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Gulf War Syndrome court victory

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LONDON, England -- War veterans who claim to be suffering from Gulf War Syndrome have won a landmark legal victory at London's High Court.

One of Britain's leading judges backed a war pensions tribunal ruling on Friday that had for the first time given official recognition to the syndrome.

The case is of major significance for many war veterans, though the ruling is unlikely to be the end of the matter in Britain. The UK's Ministry of Defence is expected to appeal.

Mr. Justice Newman's decision came as he dismissed an appeal by the ministry against the pensions tribunal findings. He said the tribunal had been careful to express its decision that Gulf War Syndrome was "capable of being an accepted disablement."

"I cannot find any basis upon which the tribunal's decision can be legally impugned," he said.

The case centered on former Parachute Regiment medical officer Shaun Rusling who suffers from a range of illnesses that he attributes to his service in the 1991 Gulf War.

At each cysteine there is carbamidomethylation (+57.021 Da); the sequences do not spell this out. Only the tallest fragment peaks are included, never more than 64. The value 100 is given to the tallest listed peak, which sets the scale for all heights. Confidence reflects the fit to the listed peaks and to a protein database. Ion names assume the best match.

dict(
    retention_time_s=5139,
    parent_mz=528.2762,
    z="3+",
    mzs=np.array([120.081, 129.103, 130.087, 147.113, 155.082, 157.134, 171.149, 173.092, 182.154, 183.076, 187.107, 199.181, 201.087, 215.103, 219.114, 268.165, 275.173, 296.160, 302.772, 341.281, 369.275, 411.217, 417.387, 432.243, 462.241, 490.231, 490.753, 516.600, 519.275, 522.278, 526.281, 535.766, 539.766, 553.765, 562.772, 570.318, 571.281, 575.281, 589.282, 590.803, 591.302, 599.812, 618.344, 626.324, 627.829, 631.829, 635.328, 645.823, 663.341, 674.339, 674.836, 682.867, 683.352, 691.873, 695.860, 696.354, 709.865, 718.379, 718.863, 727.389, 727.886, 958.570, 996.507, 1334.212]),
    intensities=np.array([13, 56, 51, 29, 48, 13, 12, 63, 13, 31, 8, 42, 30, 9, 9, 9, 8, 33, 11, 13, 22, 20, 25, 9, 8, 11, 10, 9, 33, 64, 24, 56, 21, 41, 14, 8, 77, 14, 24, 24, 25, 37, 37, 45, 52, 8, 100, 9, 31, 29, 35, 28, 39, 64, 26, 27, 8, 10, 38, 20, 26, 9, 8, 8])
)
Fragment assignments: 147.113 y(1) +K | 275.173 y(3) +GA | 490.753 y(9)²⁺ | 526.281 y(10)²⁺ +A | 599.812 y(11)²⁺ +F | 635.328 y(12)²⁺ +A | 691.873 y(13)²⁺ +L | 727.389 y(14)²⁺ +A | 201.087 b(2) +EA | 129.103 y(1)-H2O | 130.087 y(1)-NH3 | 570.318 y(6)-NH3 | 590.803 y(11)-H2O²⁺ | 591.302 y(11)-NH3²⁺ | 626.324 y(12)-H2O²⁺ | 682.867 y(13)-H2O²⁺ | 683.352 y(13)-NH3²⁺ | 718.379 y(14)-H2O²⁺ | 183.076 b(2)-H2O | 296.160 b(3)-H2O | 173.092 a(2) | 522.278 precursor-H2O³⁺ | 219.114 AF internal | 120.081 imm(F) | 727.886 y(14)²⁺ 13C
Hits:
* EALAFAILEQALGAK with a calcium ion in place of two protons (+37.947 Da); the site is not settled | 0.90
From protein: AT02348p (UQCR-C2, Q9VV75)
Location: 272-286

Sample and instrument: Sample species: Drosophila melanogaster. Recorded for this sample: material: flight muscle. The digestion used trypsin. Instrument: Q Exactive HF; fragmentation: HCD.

Rusling, 44, receives a 90 percent war disablement pension but has continued to fight for official recognition of Gulf War Syndrome, symptoms of which are said to include fatigue, nausea, fever and depression.

Sufferers claim Gulf War Syndrome was caused, at least in part, by their being given a large number of injections and tablets when they arrived in the Gulf.

The MoD insists there is no authoritative medical evidence to support the existence of Gulf War Syndrome.

In a statement after the hearing the MoD pointed out that despite the decision, the judgment did not find that Gulf War Syndrome exists.

"The judge expresses no opinion on whether Gulf War Syndrome exists," the statement said.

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